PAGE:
Create a mailer service with Laravel.
(and a basic example of dependency injection)

Laravel makes emailing a breeze with its own API that builds on the SwiftMailer package. If you’re just starting to dive into Laravel and haven’t sent emails yet, please refer to the documentation or this great tutorial first.


What is a mailer “service”? In this case, the term “service” simply means a class — or a series of classes — that manages the logic for a specific action or series of actions. That means a mailer service allows us to abstract all the email logic away from the controllers and models, each of which (arguably) shouldn’t be handling how an email is sent in the first place.
Let’s say we want to notify a user that they have upgraded their membership. Using Laravel’s Mail::send() method out-of-the-box, we might do it like:

Dropping this into your controllers and/or models wherever it’s needed will work just fine; however, as your application grows and scalability becomes more of a concern, it becomes difficult to manage and maintain all the different email requests hard-coded throughout your project. By creating your own mailer service, Mail::send() will only ever have to appear in your codebase once. For those who cry, “Black magic!”, read on.

The parent class.

Creating a “services” folder is the starting point. A conventional directory structure would be something like: app/project_name/services/mailers/Mailer.php. Once the folders are in place, we can create the parent abstract class, Mailer.php. Within it, we need to drop in Mail::send(), wrapping it in a method that can be called by any child class. Lets call it emailTo().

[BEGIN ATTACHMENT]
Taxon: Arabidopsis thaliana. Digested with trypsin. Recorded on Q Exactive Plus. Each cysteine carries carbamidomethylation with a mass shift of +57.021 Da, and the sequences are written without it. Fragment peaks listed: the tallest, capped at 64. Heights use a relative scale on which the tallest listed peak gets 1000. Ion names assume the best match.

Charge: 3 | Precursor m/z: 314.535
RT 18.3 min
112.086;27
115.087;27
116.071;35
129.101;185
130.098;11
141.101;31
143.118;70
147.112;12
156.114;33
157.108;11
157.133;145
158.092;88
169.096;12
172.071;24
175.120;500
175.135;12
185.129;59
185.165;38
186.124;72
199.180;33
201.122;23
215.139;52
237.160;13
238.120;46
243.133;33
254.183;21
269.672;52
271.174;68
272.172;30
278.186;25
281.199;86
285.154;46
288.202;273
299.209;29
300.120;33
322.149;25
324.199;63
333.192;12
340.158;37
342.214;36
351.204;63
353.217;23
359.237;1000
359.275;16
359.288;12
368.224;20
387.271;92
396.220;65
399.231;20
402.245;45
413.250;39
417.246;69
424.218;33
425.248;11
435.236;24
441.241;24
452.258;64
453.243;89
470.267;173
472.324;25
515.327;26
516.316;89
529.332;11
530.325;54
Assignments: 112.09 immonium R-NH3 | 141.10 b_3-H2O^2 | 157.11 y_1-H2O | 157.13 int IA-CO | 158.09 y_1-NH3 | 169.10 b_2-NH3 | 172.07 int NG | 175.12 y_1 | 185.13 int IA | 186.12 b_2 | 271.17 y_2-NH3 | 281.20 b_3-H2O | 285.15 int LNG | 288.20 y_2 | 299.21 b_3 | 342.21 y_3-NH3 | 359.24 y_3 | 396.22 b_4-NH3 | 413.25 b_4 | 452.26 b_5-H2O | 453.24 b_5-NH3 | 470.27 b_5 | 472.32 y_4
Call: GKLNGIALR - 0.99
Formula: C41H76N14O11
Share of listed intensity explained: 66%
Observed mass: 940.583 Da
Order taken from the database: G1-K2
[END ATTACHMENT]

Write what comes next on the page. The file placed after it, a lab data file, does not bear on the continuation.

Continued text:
Look at how flexible emailTo() is. To illustrate, we’ll create a UserMailer class which will hold all the functionality needed for emailing the user. Let’s add two in our example:

No matter what kind of email we need to send the user, we simply just swap out the variables to create a new method and call it from anywhere in our application. One clean, simple line of code is all it takes. Now we’re ready to send an email through the controller. What’s the best way to do that?

Dependency injection.

Dependency injection, more or less, allows us to give a class its required objects or instance variables (dependencies) without the class instantiating and hard-coding them itself. Below is a simple example of it in action. In this case, the class is the UsersController and its dependency is UserMailer. We pass an instance of UserMailer into the UsersController through the constructor, or, injecting its dependency. Note the type-hinting of UserMailer.

Once it’s been instantiated through the constructor, we just call $this->mail->upgrade(), for example, to send off the notification email that the user’s account has been upgraded. Here the instance is named $mailto make it more explicit when calling a method ($this->mail->upgrade() is slightly more readable than $this->UserMailer->upgrade), but it really just comes down to personal preference.

Why is this better?

“Better” is subjective, but it’s hard to argue against the benefits. Many of the reasons are outside the scope of this particular discussion, such as adherence to S.O.L.I.D. principles. Some aspects, though, should hopefully be clear. Our code is much less muddy and easier to read, with emails being sent off with a single line of code. And swapping out functionality of any Mailer method is all done in one place now, making our app easier to maintain and scale up or down.